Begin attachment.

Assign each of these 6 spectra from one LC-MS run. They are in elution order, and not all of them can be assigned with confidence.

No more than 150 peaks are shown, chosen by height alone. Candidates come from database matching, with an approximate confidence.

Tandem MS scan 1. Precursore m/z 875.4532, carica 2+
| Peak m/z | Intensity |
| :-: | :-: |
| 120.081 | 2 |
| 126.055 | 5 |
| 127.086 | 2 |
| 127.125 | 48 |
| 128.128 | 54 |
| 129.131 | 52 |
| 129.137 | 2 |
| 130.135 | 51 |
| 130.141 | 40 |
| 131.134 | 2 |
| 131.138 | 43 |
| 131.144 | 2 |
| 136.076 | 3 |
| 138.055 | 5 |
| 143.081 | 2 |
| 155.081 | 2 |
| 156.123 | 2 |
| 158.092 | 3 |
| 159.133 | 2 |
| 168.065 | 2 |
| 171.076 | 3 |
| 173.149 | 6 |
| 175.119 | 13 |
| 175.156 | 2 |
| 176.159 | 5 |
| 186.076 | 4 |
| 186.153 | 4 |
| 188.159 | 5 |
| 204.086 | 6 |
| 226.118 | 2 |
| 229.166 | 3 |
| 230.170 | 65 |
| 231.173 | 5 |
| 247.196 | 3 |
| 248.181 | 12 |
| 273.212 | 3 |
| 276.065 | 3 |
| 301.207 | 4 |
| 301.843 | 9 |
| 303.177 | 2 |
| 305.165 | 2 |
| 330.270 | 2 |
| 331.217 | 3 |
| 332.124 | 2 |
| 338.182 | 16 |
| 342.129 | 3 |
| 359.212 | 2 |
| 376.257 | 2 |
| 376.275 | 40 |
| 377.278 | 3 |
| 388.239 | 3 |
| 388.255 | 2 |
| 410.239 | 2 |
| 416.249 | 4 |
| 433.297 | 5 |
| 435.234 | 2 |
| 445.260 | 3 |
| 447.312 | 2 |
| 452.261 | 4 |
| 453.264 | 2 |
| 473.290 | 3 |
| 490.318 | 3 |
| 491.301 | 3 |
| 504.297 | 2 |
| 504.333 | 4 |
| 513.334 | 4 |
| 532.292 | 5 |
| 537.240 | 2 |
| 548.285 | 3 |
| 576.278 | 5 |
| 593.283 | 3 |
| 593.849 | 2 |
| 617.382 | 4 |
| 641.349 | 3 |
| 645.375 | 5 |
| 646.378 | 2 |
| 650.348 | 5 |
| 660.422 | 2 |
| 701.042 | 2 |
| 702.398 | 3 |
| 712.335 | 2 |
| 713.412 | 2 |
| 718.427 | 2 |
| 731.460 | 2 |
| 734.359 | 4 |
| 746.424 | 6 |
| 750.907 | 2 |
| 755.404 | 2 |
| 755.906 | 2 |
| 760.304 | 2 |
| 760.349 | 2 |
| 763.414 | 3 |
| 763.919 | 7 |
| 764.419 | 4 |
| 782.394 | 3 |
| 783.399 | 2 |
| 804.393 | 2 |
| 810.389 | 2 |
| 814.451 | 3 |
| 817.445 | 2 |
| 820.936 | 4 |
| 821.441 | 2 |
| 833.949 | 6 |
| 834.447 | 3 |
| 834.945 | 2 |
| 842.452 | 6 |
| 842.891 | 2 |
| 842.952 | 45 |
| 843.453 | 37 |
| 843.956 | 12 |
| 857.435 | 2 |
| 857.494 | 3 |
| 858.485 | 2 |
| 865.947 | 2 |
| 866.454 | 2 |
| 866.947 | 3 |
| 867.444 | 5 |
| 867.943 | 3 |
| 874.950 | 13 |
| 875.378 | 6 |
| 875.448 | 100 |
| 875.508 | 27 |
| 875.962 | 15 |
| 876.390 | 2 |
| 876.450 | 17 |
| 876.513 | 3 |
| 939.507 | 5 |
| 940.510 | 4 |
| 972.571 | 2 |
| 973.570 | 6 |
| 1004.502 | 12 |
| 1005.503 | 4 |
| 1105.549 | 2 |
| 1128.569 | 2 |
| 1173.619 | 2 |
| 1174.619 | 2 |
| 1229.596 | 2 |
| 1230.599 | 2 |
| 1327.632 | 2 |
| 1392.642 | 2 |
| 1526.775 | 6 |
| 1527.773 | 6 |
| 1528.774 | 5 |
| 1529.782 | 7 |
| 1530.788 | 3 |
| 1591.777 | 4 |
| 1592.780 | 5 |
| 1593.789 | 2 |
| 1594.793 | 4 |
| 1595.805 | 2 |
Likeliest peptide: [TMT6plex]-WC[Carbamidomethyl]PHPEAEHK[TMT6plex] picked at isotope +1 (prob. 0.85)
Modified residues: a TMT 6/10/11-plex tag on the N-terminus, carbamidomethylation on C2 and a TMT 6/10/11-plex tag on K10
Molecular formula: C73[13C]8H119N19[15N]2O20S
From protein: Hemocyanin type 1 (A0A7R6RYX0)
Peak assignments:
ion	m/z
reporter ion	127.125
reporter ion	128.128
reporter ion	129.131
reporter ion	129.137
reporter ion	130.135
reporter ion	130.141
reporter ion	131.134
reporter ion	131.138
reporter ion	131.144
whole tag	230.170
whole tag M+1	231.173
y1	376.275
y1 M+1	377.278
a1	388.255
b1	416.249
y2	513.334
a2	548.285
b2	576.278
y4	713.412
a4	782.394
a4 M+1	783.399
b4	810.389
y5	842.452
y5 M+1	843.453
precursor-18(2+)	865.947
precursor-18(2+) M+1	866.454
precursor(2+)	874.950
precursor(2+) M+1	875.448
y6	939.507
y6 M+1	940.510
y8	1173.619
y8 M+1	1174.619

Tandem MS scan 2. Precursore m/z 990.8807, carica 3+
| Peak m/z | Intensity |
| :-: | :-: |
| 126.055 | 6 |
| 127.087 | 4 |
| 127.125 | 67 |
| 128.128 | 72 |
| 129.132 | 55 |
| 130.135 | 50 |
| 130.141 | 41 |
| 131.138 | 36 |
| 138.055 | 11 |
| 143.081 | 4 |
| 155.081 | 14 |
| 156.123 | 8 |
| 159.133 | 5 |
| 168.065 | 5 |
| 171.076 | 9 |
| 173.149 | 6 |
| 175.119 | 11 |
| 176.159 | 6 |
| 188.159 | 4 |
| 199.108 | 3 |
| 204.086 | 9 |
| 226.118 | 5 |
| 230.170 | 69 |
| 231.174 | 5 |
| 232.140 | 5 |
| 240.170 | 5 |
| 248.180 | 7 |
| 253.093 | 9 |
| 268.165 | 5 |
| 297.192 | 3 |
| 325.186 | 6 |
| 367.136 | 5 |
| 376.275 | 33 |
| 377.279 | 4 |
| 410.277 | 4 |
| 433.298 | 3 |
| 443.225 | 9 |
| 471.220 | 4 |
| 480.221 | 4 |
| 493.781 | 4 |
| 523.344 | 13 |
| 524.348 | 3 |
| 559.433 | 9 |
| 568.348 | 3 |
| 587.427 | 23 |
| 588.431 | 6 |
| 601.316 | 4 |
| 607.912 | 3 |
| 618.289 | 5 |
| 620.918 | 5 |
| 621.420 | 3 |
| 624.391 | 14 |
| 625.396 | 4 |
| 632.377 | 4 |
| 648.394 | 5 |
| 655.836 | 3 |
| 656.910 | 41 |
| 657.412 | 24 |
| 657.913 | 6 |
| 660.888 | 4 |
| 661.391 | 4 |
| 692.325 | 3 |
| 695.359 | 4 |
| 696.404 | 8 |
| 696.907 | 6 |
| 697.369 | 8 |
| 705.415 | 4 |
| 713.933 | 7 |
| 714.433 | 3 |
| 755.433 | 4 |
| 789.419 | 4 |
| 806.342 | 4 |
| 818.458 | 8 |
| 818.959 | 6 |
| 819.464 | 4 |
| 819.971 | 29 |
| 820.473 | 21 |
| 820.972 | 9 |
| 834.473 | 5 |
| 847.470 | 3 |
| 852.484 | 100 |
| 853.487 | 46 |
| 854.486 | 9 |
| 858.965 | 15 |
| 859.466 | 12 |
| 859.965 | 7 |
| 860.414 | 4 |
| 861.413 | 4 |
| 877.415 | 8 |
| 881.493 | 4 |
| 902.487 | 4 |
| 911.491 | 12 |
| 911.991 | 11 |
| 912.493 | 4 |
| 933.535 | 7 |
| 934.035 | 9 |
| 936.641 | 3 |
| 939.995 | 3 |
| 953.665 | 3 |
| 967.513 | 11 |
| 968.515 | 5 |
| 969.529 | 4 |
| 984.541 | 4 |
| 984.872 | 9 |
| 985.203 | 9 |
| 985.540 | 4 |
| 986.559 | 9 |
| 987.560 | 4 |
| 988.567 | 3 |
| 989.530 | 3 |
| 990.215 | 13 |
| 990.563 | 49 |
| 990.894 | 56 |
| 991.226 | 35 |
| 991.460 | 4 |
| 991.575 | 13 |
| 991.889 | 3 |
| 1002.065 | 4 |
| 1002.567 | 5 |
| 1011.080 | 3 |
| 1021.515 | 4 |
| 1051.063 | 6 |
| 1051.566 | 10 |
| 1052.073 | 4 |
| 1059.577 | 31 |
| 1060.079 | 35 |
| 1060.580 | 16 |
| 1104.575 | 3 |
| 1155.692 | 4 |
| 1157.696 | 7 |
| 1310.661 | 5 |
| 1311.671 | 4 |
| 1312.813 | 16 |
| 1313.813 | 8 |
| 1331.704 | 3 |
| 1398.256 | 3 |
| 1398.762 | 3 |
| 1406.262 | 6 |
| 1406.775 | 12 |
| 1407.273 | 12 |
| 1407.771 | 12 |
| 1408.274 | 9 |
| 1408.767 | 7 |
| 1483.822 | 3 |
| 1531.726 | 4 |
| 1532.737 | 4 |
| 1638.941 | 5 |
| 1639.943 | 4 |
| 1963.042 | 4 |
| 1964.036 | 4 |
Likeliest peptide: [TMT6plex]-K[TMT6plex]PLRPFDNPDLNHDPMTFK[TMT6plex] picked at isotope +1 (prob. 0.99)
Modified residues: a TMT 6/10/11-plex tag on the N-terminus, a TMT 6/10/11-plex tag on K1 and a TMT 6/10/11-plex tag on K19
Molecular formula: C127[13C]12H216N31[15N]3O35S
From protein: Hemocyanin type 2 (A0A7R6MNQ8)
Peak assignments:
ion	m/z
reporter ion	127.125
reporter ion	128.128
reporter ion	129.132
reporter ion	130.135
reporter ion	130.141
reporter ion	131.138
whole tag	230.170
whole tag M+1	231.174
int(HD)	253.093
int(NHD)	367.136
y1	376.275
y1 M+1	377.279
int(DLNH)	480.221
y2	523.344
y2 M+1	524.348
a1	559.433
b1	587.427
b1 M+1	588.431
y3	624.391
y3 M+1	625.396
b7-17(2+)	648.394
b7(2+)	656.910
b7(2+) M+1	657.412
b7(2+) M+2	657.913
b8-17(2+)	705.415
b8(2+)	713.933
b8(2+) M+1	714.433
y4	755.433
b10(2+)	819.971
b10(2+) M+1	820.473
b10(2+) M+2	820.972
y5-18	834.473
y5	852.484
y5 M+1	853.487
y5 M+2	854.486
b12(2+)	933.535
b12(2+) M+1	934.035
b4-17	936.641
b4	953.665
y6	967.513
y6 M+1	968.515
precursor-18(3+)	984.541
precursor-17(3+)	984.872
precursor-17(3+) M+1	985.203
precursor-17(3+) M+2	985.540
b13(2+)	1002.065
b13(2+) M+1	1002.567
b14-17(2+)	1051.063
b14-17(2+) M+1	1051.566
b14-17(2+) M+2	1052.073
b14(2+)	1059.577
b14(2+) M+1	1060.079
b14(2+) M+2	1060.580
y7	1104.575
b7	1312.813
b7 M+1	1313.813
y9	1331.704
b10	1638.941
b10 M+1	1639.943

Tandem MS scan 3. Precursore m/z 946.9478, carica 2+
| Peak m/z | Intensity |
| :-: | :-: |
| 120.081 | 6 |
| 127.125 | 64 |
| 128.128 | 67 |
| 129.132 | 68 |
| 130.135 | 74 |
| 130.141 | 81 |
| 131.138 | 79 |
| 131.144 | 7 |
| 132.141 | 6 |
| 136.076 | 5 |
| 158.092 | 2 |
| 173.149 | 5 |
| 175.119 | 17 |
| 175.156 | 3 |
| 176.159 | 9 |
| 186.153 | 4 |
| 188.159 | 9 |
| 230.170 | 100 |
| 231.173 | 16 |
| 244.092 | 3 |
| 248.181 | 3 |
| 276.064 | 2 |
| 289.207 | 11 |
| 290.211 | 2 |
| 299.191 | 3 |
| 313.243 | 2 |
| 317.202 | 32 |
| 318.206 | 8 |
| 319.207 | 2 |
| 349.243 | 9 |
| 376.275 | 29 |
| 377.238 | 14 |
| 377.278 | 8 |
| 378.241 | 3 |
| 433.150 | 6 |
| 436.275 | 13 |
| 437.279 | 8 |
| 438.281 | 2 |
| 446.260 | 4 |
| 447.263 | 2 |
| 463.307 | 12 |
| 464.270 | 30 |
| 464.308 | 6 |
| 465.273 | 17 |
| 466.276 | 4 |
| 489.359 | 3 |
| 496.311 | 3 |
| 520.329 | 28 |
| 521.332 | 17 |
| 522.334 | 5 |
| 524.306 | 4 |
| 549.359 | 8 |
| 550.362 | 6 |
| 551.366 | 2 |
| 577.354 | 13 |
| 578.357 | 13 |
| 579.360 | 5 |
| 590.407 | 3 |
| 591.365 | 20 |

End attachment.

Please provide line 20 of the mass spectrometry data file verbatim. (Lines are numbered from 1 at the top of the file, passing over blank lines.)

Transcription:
| 143.081 | 2 |